What a Lost Camera Taught Me about Fate in Hoi An, Vietnam
I broke one of my ironclad Rules of Travel getting from Da Nang’s airport to Hoi An, Vietnam. No taxis. Then after my camera took off in that taxi’s back seat, I took another to chase it down.
After negotiating the seething mass of movement, miasma, and neon that is Saigon followed by days of shivering in the persistent misty fog of Da Lat’s valleys, I was ready for the caress of coastal Hoi An and its Old Town, a UNESCO World Heritage site. You know how it is—there are so many miles on your travel pack that the dust on it weighs more than the threadbare remnants of clothing inside. Your mind requires clearing.
I gave myself a pep talk: Buck up, woman! It’s not the worst thing that’s ever happened to you; you’ve had cancer.
Hoi An’s rich history as a port and trading center resides in the ancient Chinese temples, spice warehouses-turned-restaurants, and lively riverfront. When the port silted up after a thousand years and the coast receded a few miles, the focus of the town became its dynamic market, gorgeous architecture, and hundreds of tailors. Hoi An is the spot to replace those worn travel clothes. My plans included purchasing a skirt to replace one split up the backside while riding a motorbike through potholes in Cambodia, and a silk jacket so I could at least pretend to dress up if opportunity arose. My companion needed trousers.
Keen expectations took a turn toward dismay with the camera’s loss. We were briefly buoyed by the guesthouse clerk’s offer to phone the taxi driver. He was headed to the Da Nang train station with another fare who claimed innocence about our camera. Hopes dashed, we crouched on the sidewalk outside the guesthouse, discouraged. Which is how a man named Tranh found us, offering his taxi to rush to the station. We grasped this last straw, but when we reached Da Nang, our camera and its new owners were on their way to Saigon.
We rode back to Hoi An, silent. My travel partner and I barely traded a glance, careful not to lay blame about the camera. That’s another of my Rules of Travel: be uncommonly kind to others during transition days between locales, when you’re most anxious, sweaty, moving into yet another unfamiliar place, and likely to get lost in the process.
It wasn’t the money, I thought, it was the memories in hundreds of photos lost. A month of travel through Cambodia and southern Vietnam. Who was I kidding? Of course it was the money, too! Buying another camera meant the loss of travel funds. Our budget was stretched thin to provide maximum travel time.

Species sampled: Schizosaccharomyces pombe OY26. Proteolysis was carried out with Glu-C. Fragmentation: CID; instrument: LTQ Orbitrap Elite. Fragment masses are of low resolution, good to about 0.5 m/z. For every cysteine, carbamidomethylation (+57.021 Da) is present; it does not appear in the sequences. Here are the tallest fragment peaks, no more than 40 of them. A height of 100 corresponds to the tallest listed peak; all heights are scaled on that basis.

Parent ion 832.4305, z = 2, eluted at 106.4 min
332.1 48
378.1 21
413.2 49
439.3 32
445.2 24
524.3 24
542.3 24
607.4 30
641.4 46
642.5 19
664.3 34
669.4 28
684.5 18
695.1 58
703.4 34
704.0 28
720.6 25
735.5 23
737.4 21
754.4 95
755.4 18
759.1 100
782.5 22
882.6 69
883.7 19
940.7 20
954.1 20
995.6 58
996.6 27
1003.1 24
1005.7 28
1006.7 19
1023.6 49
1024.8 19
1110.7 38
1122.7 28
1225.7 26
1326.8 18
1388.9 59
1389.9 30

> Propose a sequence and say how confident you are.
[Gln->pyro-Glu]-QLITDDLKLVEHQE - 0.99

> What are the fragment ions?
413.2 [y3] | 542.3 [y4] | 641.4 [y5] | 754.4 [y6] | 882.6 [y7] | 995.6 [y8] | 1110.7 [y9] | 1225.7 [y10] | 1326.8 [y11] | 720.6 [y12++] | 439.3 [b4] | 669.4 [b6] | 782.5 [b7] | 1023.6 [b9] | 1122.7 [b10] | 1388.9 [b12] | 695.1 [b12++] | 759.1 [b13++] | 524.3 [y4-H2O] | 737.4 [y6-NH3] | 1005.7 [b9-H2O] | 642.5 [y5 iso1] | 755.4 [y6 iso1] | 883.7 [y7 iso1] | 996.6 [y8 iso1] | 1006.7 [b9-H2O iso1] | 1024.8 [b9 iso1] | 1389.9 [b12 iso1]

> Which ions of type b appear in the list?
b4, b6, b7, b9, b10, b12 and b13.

Tranh caught my eye in his rearview mirror. “Barbara, do you believe in fate?” I wasn’t sure what I believed. He began to tell his story.
Tranh joined the South Vietnamese Army at age 18, and learned English working with American Special Forces. Choosing sides in the civil war forever altered his future. He married and had children, but his home was burned and food stores destroyed.
When Saigon fell in 1975, Tranh spent two years in a reeducation camp. For 10 years, he and his wife were not allowed to work; his 5 children could not attend school. Persevering, Tranh learned mechanic’s skills, fixing cars for anyone who risked hiring him, but those jobs were scarce. A Buddhist, Tranh believed he was fated to go through those awful times.
In moments, my perspective on the camera’s loss changed. I gave myself a pep talk: Buck up, woman! It’s not the worst thing that’s ever happened to you; you’ve had cancer. Cancer was the worst thing. You’ll be angry for a couple of days, then you’ll get over it and it will become a travel tale.
Decades after the war, there were people in town who would not sit down with Tranh for a cup of coffee; emotions remained high. We invited him to lunch, sharing egg rolls and a Hoi An specialty, Cao Lau: roast pork with wide noodles. His sister, Bich (beek) spotted us through the restaurant window and joined in. Bich was a brilliant tailor; 24 hours later she had replaced my torn skirt and presented me with a copper-rose silk jacket along with a powerful hug.
For days I wandered Hoi An’s lanes and waterfront. I crossed the bridge to Cam Nam island on foot and returned in a boat hand-poled by an ancient woman wearing a nón lá, the conical hat of Vietnam. I shopped the market and tried to identify mysterious foods, rode a rickshaw in the rain, found peace in temples with only incense for company. Eventually, I found a replacement camera.
There are so many miles on your travel pack that the dust on it weighs more than the threadbare remnants of clothing inside. Your mind requires clearing.
Our last morning in Hoi An, an elderly man watched my partner and I prepare to depart. Across the street he called, “Was your camera returned?” We shook our heads. Lighting a hand-rolled cigarette, he apologized. “People in Hoi An are honest and good,” he said. We agreed and wished him well. When the motorbikes arrived to take us to the train station, I climbed on. Adjusting my pack, I turned to see him waving goodbye.
Hoi An, a city central in Vietnam’s geography and history, helped to center me on my journey. I lost a camera and hundreds of photos but learned that in abandoning the Rules of Travel you may find fate, the compassion of strangers, and understand how a lens can come between you and authentic experience.
Photo credit: Barbara Gabriel